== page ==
Axillary dissection poses risks to the intercostobrachial nerve, from stretch during retraction as well as from frank transection. Many patients will be left with an area of numbness on the upper inner arm, signifying damage to the intercostobrachial nerve, but only a minority of these will be painful. Other nerves at risk for damage from axillary dissection include the medial cutaneous nerve of the arm, which contains fibers from C8 and T1 and arises from the medial cord of the brachial plexus. It can be harmed during section of the tributaries of the axillary vein, leaving patients with a sensory loss on the lower medial skin of the upper arm. Pain accompanied by a sensory loss in one of these areas provides the basis for a diagnosis of injury to these specific nerves.
Neuropathic pain arises from damage to nociceptive axons; damage to primarily motor nerves is less likely to cause chronic pain. However, even motor nerves have sensory nervi nervorum and vasorum . Vulnerable motor nerves in the area include the medial and lateral pectoral nerves, which innervate the pectoralis minor and major muscles and are lost during resection of these muscles. The long thoracic nerve to the serratus anterior muscle runs along the posterior part of the medial wall of the axilla behind the axillary nodes. Damage produces ‘ winging’ of the scapula. The thoracodorsal nerve to the latissimus dorsi muscle runs vertically through the axilla in close proximity to the subscapular artery and vein. Preservation of these neurovascular structures is required if a latissimus dorsi flap is needed for reconstructive breast surgery. Weakness of the latissimus dorsi (which adducts the upper arm) can usually be compensated for by the teres major and pectoralis major muscles.
Persistent pain in a patient with a prior surgical procedure for breast cancer can occur for many reasons, including tumor recurrence, complications of radiotherapy or chemotherapy, or surgical injury. Chronic pain that is a direct consequence of surgery can be either nociceptive – for example, resulting from injury to ligament or muscle – or neuropathic in origin. Nociceptive pain usually resolves as damaged tissues heal, whereas pain from neuronal dysfunction can persist indefinitely.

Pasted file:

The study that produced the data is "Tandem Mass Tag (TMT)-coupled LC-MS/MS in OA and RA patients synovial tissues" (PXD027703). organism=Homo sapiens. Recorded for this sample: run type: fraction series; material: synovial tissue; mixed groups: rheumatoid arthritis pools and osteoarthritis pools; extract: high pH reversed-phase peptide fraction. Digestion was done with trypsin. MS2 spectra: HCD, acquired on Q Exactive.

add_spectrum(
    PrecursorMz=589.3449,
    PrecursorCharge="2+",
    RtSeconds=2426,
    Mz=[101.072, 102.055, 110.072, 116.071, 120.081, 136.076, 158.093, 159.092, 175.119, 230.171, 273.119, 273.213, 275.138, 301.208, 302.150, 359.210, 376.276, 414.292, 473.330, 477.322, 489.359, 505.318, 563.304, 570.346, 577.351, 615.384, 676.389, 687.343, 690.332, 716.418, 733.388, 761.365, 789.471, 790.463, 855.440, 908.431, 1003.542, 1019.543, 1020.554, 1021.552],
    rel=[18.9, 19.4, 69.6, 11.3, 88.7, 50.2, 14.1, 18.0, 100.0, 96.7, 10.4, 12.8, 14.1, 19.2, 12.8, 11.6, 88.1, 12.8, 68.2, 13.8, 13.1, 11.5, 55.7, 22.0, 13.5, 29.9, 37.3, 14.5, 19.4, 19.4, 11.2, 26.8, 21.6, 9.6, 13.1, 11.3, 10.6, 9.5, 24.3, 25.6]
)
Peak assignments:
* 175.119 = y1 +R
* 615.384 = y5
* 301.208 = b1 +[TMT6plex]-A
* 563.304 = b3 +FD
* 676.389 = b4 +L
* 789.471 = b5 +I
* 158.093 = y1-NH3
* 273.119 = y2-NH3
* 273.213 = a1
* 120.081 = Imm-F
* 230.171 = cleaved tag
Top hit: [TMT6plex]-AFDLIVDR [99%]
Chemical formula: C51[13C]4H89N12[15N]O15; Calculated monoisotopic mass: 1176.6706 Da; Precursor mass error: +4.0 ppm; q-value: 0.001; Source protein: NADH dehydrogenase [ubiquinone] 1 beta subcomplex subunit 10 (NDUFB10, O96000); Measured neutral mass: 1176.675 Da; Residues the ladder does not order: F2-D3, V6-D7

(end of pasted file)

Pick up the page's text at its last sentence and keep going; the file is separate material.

Jung et al distinguished four different types of chronic neuropathic pain following breast cancer surgery due to surgical trauma:
Phantom Breast Pain is pain experienced in the area of a removed breast. Patients commonly experience the sensation that the removed breast is still present after a radical mastectomy or a modified radical mastectomy. In considering chronic pain following breast cancer surgery, it is important to distinguish non-painful phantom sensation from phantom pain. Non-painful phantom breast sensation is a sensory experience of a removed breast that still feels present. Phantom breast pain is a sensory experience of a removed breast that is still present and is painful. Phantoms, either painful or non-painful, can occur after removal of any innervated body part.
Neuromas can form whenever peripheral nerves are severed or injured. Macroneuromas consist of a palpable mass of tangled axons unable to regenerate to their target, fibroblasts, and other cells, whereas microneuromas contain small numbers of axons and may not be palpable. Both mastectomy and lumpectomy leave a scar in which neuromas can form. Axons entrapped within these scars can cause spontaneous pain and severe mechanosensitivity. Neuroma pain may be more common following lumpectomy than mastectomy.
Other nerve injury pain may result from damage or traction to the medial and lateral pectoral, long thoracic, or thoracodorsal nerves, which are routinely spared but may be injured by scarring or by traction during mastectomy.
Foley and colleagues (Granek et al., 1984; Foley, 1987 ) described a distinct syndrome of pain and sensory abnormalities following mastectomy that they termed post-mastectomy pain syndrome (PMPS). In PMPS, pain is typically localized to the axilla, medial upper arm, and/or the anterior chest wall on the affected side. Damage to the intercostobrachial nerve, which can occur with axillary node dissection, has been considered the most common cause of PMPS. Intercostobrachial Neuralgia is pain often accompanied by sensory changes, in the distribution of the intercostobrachial nerve following breast cancer surgery with or without axillary dissection. The intercostobrachial nerves run from the chest wall through the axilla to innervate the shoulder and upper arm. With axillary node dissection, these nerves are impossible to spare.